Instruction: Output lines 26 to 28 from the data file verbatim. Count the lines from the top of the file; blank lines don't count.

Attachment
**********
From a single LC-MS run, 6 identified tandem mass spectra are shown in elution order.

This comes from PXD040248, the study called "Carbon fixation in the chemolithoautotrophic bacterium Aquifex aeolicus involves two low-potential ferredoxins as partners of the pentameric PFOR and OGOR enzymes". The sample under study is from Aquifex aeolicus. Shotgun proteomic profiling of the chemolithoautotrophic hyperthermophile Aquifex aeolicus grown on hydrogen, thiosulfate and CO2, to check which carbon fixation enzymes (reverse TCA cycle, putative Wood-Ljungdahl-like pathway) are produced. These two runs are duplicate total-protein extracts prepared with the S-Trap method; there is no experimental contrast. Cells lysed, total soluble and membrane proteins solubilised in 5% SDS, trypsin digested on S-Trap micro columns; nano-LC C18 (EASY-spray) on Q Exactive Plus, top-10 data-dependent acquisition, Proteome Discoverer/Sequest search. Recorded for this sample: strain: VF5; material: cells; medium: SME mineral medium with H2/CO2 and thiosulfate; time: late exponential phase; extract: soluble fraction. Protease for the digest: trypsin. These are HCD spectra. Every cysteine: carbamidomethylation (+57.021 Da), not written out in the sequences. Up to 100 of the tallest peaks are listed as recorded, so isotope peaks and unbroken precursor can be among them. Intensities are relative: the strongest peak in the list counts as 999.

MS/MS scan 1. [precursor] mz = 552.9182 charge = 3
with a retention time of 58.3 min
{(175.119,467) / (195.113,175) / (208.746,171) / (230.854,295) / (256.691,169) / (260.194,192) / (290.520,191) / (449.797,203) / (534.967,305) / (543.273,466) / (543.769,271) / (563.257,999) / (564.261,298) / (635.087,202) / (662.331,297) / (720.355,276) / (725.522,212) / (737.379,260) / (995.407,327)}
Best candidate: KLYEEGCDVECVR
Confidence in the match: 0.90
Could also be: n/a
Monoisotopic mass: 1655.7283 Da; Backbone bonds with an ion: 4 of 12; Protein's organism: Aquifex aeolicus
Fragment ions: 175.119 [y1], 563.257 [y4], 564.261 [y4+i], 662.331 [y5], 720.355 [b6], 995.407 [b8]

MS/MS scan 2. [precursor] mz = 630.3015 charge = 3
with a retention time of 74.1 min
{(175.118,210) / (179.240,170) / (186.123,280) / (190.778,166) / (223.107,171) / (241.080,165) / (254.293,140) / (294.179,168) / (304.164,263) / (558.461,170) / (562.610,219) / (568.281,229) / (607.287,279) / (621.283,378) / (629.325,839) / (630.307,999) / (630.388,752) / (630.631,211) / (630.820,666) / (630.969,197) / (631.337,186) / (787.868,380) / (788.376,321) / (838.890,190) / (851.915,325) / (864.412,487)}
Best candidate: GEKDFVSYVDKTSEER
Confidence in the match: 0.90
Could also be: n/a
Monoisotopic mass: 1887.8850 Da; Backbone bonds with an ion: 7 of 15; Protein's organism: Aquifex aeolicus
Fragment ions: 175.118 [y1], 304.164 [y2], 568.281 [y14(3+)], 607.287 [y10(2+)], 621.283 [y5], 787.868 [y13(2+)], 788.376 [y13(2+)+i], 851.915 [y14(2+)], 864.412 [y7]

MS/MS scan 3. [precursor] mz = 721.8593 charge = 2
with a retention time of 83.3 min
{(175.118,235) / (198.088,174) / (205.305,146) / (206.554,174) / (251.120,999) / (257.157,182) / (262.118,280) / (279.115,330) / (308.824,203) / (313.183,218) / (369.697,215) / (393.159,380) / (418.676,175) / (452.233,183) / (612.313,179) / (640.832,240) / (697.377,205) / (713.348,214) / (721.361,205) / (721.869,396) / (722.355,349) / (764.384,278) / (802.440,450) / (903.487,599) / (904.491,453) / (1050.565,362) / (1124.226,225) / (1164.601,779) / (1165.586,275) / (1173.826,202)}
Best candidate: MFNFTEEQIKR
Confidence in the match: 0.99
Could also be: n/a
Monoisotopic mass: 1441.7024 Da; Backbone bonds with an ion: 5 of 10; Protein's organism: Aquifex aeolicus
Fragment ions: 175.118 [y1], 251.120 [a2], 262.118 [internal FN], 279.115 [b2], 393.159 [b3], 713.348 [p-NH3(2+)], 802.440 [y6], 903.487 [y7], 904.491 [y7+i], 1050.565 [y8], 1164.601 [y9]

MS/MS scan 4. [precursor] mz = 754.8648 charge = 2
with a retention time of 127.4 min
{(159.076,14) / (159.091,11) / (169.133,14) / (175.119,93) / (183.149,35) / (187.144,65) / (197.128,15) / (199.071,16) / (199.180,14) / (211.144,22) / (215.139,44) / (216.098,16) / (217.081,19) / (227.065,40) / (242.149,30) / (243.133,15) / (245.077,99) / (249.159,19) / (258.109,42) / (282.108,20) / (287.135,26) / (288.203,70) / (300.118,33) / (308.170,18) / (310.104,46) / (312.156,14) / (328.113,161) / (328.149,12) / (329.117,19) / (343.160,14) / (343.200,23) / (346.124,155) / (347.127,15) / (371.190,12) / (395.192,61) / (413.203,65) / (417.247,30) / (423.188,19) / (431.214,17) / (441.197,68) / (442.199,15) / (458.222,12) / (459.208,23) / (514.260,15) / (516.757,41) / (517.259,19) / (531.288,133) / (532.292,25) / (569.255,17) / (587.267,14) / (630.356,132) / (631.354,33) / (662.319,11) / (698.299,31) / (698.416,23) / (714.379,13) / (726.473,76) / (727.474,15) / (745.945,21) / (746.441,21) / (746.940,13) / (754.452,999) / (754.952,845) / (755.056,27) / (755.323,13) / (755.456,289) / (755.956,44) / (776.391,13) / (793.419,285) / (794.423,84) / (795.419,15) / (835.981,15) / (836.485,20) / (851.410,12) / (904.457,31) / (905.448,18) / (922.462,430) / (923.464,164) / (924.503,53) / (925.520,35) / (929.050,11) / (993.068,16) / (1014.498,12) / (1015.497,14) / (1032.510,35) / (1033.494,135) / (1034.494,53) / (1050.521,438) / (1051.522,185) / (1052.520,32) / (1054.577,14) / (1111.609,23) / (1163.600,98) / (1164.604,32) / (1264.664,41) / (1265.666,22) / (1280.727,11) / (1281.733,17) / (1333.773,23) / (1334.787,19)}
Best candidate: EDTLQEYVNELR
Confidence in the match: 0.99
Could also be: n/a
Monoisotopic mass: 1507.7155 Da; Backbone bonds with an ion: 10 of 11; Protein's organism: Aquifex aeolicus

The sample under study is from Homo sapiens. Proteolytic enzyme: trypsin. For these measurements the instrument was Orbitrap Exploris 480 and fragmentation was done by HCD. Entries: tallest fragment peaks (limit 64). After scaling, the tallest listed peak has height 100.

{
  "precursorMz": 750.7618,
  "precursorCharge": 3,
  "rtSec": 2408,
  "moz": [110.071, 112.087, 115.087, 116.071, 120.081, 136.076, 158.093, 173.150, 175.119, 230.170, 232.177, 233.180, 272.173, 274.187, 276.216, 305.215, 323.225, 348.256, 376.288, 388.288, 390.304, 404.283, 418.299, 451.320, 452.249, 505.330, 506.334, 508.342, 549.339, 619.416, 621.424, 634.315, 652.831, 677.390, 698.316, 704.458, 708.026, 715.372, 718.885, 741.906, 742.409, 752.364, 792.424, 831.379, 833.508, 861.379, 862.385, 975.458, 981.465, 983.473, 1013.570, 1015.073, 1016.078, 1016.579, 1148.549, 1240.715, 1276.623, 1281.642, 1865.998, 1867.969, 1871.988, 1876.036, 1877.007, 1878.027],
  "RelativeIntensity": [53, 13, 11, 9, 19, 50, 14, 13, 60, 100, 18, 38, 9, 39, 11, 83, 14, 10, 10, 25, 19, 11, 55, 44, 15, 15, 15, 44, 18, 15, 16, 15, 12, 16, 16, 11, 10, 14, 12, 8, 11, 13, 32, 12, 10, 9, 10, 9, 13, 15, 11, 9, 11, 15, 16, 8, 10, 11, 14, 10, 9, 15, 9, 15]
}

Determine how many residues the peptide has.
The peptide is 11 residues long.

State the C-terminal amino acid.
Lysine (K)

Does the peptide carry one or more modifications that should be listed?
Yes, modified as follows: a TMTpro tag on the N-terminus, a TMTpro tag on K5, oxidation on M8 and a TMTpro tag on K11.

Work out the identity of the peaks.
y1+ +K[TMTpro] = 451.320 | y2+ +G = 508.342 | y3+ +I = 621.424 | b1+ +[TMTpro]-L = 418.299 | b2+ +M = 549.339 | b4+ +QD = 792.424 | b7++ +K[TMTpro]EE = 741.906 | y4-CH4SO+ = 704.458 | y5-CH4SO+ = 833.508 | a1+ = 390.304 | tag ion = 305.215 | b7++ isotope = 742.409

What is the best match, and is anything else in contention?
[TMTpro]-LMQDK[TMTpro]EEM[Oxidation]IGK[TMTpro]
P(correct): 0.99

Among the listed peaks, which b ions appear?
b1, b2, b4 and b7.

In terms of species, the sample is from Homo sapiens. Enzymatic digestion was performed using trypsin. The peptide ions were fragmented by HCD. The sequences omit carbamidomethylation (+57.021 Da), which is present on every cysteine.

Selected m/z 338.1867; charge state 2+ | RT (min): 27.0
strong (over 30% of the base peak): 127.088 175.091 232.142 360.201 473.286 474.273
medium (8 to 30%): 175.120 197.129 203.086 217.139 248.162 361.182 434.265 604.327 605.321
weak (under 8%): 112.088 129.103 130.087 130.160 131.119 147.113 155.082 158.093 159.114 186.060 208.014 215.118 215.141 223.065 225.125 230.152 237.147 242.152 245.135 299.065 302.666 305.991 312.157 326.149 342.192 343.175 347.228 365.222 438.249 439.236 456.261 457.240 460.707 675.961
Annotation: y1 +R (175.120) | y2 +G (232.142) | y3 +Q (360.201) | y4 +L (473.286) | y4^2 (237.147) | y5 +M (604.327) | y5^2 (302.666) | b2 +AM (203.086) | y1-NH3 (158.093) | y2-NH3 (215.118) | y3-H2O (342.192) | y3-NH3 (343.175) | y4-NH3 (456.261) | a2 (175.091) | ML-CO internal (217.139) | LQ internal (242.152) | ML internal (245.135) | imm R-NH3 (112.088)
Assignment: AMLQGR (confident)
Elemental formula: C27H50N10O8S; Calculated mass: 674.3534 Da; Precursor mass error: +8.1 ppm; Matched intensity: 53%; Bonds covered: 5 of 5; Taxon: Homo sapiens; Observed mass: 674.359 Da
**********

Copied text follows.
Fragment ions: 175.118 [y1], 251.120 [a2], 262.118 [internal FN], 279.115 [b2], 393.159 [b3], 713.348 [p-NH3(2+)], 802.440 [y6], 903.487 [y7], 904.491 [y7+i], 1050.565 [y8], 1164.601 [y9]

MS/MS scan 4. [precursor] mz = 754.8648 charge = 2
with a retention time of 127.4 min